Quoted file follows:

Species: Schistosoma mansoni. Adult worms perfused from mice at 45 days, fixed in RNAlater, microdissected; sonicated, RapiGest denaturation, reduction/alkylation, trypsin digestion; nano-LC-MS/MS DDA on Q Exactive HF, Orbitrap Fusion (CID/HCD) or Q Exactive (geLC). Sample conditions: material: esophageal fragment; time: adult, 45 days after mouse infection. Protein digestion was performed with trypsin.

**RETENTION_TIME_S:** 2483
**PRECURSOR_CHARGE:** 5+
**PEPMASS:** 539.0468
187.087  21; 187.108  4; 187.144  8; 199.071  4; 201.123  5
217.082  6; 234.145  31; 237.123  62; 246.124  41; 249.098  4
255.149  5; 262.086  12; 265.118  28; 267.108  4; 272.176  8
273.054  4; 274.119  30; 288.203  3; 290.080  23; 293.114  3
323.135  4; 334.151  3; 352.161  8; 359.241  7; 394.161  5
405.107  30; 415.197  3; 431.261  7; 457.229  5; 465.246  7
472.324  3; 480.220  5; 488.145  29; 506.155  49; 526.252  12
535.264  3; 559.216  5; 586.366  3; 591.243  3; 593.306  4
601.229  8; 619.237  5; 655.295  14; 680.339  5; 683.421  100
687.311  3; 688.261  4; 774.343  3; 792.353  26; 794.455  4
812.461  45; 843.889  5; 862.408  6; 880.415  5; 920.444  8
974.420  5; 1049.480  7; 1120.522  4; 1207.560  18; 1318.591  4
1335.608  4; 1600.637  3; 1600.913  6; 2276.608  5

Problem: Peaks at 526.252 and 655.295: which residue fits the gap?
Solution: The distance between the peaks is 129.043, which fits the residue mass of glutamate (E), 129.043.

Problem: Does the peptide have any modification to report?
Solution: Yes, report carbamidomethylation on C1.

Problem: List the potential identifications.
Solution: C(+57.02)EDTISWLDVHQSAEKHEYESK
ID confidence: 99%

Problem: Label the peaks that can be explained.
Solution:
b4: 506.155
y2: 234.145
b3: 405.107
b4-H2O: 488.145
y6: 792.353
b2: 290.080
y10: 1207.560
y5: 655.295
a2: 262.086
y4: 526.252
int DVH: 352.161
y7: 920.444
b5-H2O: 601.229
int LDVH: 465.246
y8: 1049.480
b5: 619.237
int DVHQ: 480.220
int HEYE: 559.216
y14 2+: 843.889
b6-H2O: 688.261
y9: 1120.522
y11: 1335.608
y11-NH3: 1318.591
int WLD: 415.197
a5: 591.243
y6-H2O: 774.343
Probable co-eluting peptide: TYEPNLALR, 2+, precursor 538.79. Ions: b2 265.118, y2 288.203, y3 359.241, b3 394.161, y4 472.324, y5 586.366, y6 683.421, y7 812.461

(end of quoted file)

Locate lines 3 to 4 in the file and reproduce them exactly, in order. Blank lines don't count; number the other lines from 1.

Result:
**PRECURSOR_CHARGE:** 5+
**PEPMASS:** 539.0468